Beams and Columns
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To initiate a more open-ended
activity with these materials, use the clay beam molds to make raw materials
for building at different scales and try some of these suggestions.
Make a lot of clay beams on
both the small and large scales. Use them as basic building materials
to build structures of the students' choice. In the first session, try
building on each scale without mixing pieces. Ask your students to compare
the structures that they built out of big pieces with the structures that
they built out of small pieces. How were the structures similar? How were
they different? Were there things that you could do at one scale but not
at the other? In other sessions, students can try mixing large- and small-scale
beams. How did they use each of the sizes in their mixed structure?
Build trees. Cut a
small beam about 3 cm long and use it as a tree trunk. Add clay
to it to fill out the top of the tree. Cut a large beam four times as
long to make a bigger tree. Add clay to fill out its top of this bigger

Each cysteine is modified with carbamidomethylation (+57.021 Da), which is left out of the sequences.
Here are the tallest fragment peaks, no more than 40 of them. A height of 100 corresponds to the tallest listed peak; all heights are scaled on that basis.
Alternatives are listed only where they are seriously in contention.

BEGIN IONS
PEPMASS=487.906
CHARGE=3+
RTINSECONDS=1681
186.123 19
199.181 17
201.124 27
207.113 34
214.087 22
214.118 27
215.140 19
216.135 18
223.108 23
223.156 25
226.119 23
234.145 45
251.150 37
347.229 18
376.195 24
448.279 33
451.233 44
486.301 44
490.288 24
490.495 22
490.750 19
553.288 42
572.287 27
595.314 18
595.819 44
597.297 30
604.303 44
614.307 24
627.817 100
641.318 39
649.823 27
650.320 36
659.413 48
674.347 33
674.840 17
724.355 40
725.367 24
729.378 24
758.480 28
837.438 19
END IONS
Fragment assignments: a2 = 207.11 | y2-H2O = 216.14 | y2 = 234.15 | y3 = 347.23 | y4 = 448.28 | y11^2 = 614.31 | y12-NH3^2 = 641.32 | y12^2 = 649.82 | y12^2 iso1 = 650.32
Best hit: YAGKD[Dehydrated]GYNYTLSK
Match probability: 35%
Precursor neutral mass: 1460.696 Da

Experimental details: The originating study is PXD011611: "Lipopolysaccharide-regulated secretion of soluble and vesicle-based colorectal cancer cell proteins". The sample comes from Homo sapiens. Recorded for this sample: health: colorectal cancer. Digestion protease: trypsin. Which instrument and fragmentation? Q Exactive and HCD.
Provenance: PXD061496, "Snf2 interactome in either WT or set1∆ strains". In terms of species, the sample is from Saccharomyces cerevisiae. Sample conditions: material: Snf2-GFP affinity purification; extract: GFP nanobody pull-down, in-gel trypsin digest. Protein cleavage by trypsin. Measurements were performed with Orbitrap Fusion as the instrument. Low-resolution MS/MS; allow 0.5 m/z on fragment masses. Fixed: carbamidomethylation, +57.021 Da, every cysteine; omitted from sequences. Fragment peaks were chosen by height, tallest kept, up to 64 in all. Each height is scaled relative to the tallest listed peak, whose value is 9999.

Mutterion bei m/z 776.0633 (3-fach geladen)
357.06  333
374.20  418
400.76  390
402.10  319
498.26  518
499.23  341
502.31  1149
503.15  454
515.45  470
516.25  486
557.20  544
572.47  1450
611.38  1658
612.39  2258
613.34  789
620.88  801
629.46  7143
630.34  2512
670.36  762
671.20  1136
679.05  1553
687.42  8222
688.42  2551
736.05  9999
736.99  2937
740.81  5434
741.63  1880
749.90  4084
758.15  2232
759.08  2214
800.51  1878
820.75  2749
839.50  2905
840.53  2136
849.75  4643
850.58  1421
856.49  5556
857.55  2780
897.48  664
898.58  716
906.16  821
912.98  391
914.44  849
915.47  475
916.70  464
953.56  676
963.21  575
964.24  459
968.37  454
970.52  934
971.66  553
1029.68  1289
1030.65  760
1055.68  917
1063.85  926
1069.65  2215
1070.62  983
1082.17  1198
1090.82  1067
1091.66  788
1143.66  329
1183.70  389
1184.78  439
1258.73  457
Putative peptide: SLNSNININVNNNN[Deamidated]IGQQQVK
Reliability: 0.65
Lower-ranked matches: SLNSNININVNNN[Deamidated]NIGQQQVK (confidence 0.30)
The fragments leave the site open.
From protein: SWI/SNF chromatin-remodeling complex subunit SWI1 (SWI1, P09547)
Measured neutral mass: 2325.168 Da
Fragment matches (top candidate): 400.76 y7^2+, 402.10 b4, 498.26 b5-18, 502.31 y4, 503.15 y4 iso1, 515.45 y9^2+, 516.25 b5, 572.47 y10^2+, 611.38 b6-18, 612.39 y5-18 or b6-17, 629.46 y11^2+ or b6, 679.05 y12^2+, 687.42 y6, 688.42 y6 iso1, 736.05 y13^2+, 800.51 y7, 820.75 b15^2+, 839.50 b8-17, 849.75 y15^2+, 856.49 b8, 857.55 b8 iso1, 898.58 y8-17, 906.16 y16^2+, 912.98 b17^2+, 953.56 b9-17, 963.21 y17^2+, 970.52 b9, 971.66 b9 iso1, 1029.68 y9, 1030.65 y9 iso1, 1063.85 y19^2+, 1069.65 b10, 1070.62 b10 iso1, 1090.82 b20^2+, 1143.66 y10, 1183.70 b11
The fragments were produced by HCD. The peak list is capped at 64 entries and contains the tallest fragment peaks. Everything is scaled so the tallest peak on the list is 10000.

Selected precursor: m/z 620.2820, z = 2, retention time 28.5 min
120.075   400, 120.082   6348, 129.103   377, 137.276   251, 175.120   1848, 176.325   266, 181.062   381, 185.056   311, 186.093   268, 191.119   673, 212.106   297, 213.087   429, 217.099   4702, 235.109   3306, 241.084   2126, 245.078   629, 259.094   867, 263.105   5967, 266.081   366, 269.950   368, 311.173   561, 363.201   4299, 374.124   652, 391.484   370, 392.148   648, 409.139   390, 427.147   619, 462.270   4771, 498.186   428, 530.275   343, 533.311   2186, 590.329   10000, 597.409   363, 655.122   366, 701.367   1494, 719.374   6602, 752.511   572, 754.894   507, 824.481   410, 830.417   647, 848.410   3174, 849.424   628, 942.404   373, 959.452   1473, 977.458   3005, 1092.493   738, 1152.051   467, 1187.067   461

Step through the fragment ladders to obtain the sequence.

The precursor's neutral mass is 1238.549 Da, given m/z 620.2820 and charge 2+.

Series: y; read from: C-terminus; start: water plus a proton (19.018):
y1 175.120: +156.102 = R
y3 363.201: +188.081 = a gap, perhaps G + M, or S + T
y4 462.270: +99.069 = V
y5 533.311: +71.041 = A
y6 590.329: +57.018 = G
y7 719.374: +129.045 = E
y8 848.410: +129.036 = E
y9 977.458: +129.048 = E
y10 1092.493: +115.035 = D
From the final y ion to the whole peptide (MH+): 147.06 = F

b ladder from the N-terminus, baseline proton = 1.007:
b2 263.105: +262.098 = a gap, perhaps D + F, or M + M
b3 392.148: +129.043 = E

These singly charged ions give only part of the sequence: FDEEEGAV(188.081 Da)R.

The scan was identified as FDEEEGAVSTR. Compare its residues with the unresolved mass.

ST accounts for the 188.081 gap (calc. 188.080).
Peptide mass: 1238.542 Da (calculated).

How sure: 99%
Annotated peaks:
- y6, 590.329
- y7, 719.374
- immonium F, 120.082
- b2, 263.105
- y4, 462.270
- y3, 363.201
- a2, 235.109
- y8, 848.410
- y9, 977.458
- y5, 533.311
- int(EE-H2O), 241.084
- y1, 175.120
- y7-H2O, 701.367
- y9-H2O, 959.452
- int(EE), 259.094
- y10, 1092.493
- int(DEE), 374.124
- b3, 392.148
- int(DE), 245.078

tree. Ask your students to compare the small tree and the large tree.
Can the two trees have the same proportions? How does the scale change
force you to make a different looking tree?
Build animals. Cut
four small beams about 3 cm long and use them as animal legs.
Add clay to make the body, head, tail, and other parts of the animal.
Cut four large beams each four times as long as the small beams. Again,
add clay to make a body, head, tail, and other parts of the bigger animal.
Ask your students to compare the small animal and the large animal. What
do their animals look like (e.g., a dog, a mouse, an elephant)? Can the
two animals have the same proportions? How does the scale change force
you to make a different animal?